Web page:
A study of approximately 15,000 nursing homes found that residents who received additional primary or booster doses of COVID-19 vaccines (i.e., 3 or more doses if the primary series was mRNA vaccine) had greater protection against infection with the Omicron variant of the virus that causes COVID-19 than residents who only received 2 doses of an mRNA vaccine (Pfizer-BioNTech or Moderna) or 1 dose of a Janssen (Johnson & Johnson) vaccine. All nursing home residents, staff, and visitors should stay up to date on COVID-19 vaccinations, including receiving an additional primary dose, if recommended, and booster doses when eligible. Nursing home residents have experienced disproportionally high levels of COVID-19-associated severe disease and death. Little is known about the effectiveness of an additional primary or booster dose of COVID-19 vaccine (i.e., 3 or more doses if the primary series was mRNA vaccine) against infection in this population, especially against the Omicron variant. For people who are immunocompromised, the third primary dose is the final dose of the primary series of an mRNA COVID-19 vaccine, while the booster is the shot that comes at least 3 months later. Getting a booster enhances or restores protection against COVID-19, which may have decreased over time. The nursing home residents who received an additional primary or booster dose had an approximately 47% lower rate of infection compared with those who had received 2 doses of an mRNA vaccine or 1 dose of a Janssen vaccine. By March 2022, 65% of nursing home residents had received an additional primary or booster dose. Efforts to maximize vaccination coverage, including additional primary doses, if recommended, and booster doses, when eligible, among nursing home residents are necessary. Such efforts should be in conjunction with other COVID-19 prevention strategies, including infection control, testing, and vaccination of nursing home staff members and visitors.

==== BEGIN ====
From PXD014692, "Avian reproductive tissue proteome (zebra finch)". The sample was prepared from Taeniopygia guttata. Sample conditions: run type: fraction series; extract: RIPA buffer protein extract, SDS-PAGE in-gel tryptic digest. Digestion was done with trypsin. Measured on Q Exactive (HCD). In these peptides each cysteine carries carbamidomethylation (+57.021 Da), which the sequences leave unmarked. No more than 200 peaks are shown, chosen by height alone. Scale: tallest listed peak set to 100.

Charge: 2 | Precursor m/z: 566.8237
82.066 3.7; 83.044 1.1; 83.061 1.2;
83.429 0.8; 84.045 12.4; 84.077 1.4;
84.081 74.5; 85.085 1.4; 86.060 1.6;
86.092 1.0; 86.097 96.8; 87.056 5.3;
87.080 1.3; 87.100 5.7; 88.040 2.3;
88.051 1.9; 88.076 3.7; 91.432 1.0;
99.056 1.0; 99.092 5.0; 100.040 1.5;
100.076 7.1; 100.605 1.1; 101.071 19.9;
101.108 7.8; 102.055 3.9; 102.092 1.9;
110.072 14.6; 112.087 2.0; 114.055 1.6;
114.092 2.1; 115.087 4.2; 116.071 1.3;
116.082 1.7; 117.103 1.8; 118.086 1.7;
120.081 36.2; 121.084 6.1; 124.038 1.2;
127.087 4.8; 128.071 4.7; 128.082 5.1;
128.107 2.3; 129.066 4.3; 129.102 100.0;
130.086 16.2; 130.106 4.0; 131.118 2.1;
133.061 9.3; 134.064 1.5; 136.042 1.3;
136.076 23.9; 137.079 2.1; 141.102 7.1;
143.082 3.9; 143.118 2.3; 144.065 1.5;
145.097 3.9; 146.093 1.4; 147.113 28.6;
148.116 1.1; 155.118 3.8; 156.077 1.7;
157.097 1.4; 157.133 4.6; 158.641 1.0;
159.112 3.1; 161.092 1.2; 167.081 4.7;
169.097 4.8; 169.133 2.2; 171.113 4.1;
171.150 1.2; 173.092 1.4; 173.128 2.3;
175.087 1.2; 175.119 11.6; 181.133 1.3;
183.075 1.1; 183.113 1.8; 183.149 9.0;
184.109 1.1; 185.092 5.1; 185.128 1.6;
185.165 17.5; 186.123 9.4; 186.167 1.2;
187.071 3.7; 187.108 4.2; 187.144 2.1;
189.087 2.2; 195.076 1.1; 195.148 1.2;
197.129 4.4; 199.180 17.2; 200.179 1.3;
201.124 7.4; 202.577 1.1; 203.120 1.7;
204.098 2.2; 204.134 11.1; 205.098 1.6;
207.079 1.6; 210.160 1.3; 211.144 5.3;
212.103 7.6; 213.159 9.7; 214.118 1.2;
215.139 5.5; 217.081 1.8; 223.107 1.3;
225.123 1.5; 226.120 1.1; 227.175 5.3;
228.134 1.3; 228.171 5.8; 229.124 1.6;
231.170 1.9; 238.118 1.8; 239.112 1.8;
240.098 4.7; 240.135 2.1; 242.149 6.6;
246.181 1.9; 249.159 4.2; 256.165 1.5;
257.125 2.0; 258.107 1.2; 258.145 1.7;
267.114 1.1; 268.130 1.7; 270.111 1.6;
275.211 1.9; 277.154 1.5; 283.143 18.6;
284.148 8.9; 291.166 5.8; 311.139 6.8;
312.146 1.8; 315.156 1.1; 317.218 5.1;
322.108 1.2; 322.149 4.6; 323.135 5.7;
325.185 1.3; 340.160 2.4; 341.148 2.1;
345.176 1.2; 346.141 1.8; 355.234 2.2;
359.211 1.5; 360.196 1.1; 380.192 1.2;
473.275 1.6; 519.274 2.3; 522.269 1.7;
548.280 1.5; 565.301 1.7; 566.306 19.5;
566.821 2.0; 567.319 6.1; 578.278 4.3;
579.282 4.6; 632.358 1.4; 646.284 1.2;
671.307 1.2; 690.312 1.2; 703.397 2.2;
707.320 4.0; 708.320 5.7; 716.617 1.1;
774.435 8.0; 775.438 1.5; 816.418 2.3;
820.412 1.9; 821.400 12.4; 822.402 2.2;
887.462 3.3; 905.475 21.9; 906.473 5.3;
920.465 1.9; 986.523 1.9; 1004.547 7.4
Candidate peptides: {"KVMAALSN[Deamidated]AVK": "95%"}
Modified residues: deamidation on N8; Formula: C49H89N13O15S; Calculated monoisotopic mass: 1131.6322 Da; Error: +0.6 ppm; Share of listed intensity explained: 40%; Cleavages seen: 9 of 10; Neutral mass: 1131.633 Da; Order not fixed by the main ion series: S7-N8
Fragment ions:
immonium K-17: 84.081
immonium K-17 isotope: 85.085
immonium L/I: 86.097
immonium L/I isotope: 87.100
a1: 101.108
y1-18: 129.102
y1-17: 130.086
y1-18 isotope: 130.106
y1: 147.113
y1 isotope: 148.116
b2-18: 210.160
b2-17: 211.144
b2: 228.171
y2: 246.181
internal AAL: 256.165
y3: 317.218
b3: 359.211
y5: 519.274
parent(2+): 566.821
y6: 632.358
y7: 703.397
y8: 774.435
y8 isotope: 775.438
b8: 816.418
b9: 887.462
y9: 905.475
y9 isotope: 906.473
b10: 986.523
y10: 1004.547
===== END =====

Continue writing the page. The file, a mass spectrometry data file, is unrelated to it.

Previously Released: Acute Hepatitis and Adenovirus Infection Among Children — Alabama, October 2021−February 2022
CDC Media Relations
CDC works 24/7 protecting America’s health, safety and security. Whether diseases start at home or abroad, are curable or preventable, chronic or acute, or from human activity or deliberate attack, CDC responds to America’s most pressing health threats. CDC is headquartered in Atlanta and has experts located throughout the United States and the world.